As part of his investigation of the election outcome Douglas Grimes went looking for John Grimes to talk to him about the results, and one of John Grimes' sisters, Betty Grimes, according to her testimony, called Bob Lacy to find out what she should do. When she looked in the phone book (apparently referring to a personal book of phone number rather than a telephone directory), Bob Lacy's name "just fell out," and she called him. He denied that she had called him but the jury was entitled to disbelieve his denial, especially since Betty Grimes was a friendly witness to her brother and the other defendants. Also after the election, a journalist tried to interview John Grimes (the "mystery Grimes" as he was then called, because he had done so well in the election yet no one had heard of him) in a parking lot. The journalist testified that when he insinuated laughingly that Grimes had been put up to run for City Clerk in order to help Graddick's campaign against Douglas Grimes, Brown, after a moment's hesitation, joined in the laughter. Finally, John Grimes' bank book which was put into evidence, showed two deposits totalling $700 in mid-March, which was six weeks before he began receiving social security disability benefits. He was unable to account convincingly for these receipts. In fact, he denied having received this money, despite what the bank book (which he acknowledged was his) showed.

Although there was no direct evidence that Graddick's campaign directors, Smith and Lacy, put up Grimes to run for City Clerk, the circumstantial evidence reviewed above provided an adequate basis for the jury to infer that they did so -- both of them; for the jury was entitled to find that Smith and Lacy, in view of their acquaintance with Grimes, must have discussed the matter with each other. The jury was also justified in finding that Graddick had not joined the conspiracy. Although Smith and Lacy testified that they discussed all strategy matters with Graddick, the jury was not required to believe that, or indeed any, part of their testimony. Graddick testified in his own behalf and the jury may have believed that he did not know about the scheme, and was not the kind of man to engage in such tricks. Whether the jury was right or wrong, there was no inconsistency in its exonerating Graddick but finding that the other four defendants were participants in the conspiracy.

As to the effects of the conspiracy: lay and expert testimony established a reasonable probability that many people, enough to swing the election to Graddick, voted for Hon Grimes (whose name appeared before Douglas Grimes' on the ballot, reading from left to right) thinking they were voting for Douglas Grimes. Douglas Grimes' co-plaintiffs so testified, as did another voter in the May primary. And assisted by testimony of the plaintiffs' well-qualified expert witness, Dr. Gerald Wright, a political scientist who teaches at the University of Indiana [sic] at Bloomington, the jury was entitled to conclude that the confused voters who testified were typical of many Gary voters. Granted, the evidence regarding the effects of the conspiracy was not entirely satisfactory. The plaintiffs actually presented two inconsistent theories of how the voters were confused. The lay witnesses testified that they voted for John thinking that he was Douglas, and did not vote in the City Judge's race because they recognized his name. They lay witnesses' theory seems the more plausible but is inconsistent with the heavy turnout in the City Judge's race. Their testimony would lead one to expect that the turnout should have been very light because thousands did not vote in the race at all, thinking that they had already voted in that race when they pulled the lever for John Grimes. But no plausible alternative to confusion was advanced that could explain how John Grimes, without campaigning, managed to get several thousand votes more than the other token candidates in the Clerk's race -- both of whom did more campaigning than John Grimes.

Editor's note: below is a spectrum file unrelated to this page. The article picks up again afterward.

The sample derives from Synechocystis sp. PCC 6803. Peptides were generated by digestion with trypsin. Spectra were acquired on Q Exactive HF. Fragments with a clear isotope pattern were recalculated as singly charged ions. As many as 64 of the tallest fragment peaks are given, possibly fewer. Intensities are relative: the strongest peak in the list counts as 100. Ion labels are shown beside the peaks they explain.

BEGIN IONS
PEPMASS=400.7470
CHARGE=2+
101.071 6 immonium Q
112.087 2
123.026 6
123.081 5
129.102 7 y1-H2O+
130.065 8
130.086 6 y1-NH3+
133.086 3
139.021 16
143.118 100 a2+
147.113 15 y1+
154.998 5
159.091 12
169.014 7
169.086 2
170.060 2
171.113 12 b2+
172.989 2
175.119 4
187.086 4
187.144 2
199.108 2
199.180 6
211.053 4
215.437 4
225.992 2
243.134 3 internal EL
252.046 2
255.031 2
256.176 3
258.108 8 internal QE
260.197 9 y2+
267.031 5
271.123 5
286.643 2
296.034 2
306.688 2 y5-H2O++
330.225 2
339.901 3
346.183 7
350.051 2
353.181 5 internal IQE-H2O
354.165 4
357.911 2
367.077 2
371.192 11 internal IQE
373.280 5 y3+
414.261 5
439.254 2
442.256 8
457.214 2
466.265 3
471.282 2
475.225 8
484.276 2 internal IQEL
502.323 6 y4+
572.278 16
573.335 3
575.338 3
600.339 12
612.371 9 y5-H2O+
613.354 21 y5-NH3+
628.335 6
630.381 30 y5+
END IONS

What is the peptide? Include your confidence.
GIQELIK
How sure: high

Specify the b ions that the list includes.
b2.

585 F. Supp. at 1086-88.

The court also stated that "both Douglas Grimes and Charles Graddick, and also their respective supporters, are black, which is not significant in itself but only as showing that they are of the same race." Id. at 1090.*fn2

The plaintiffs initiated this action under § 1985(3)*fn3 and alleged that the defendants conspired to defraud the plaintiffs of their constitutional rights to participate in electoral politics.*fn4 The plaintiffs sought damages and equitable relief. At the end of a six-day trial, the jury returned verdicts in favor of the plaintiffs and against all remaining defendants with the exception of Graddick. In ruling on the post-verdict motions, the trial court held that it was not unreasonable for the jury to find that the defendants conspired to mislead voters in the May primary and that the defendants succeeded to the extent of probably affecting the outcome of the City Judge's race. Thus, the verdict would not be overturned for lack of sufficient evidence. However, the court concluded that "purely private, purely political conspiracies" did not constitute a claim under § 1985(3) and, therefore, granted defendants' motion for judgment notwithstanding the verdict. This appeal followed.


As construed by the Supreme Court, § 1985(3) requires that the plaintiff allege and prove four elements: (1) a conspiracy; (2) for the purpose of depriving, either directly or indirectly, any person or class of persons of the equal protection of the law, or of equal privileges and immunities under the laws; and (3) an act in furtherance of the conspiracy; (4) whereby a person is either injured in his person or property or deprived of any right or privilege of a citizen of the United States. United Brotherhood of Carpenters & Joiners of America, Local 610, AFL-CIO v. Scott, 463 U.S. 825, 828-29, 103 S. Ct. 3352, 3356, 77 L. Ed. 2d 1049 (1983).

Section 1985(3) was enacted as part of § 2 of the so-called "Ku Klux Klan Act of 1871."*fn5 The statute was the congressional response to the illegal activities of a certain groups in the South during the Reconstruction era.*fn6 Nonetheless, the statute lay dormant for many years,*fn7 and Supreme Court decisions construing the enactment have been infrequent and episodic.*fn8 The lower courts have struggled to fill in the gaps, yet the scope of § 1985(3) could hardly be called clear.